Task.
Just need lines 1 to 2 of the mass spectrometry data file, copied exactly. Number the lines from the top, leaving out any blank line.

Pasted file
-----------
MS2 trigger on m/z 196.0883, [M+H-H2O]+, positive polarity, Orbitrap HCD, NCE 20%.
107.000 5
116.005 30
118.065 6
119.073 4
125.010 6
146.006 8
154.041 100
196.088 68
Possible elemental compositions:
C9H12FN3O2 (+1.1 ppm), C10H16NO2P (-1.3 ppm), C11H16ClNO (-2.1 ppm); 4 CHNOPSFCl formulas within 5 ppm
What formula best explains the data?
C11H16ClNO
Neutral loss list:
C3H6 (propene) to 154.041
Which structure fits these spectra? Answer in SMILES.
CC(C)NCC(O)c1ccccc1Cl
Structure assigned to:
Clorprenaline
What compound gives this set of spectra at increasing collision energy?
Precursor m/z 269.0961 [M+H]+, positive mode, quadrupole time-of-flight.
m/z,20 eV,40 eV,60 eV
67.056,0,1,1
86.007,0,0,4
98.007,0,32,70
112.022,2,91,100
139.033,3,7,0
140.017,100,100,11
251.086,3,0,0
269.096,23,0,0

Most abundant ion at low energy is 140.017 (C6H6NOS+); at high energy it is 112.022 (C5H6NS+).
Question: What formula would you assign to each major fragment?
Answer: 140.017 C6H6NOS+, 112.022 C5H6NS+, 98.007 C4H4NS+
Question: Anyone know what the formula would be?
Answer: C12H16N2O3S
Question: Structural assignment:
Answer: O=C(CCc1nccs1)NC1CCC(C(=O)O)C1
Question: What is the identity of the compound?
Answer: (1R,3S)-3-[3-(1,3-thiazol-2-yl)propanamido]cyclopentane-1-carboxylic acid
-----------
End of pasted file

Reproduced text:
MS2 trigger on m/z 196.0883, [M+H-H2O]+, positive polarity, Orbitrap HCD, NCE 20%.
107.000 5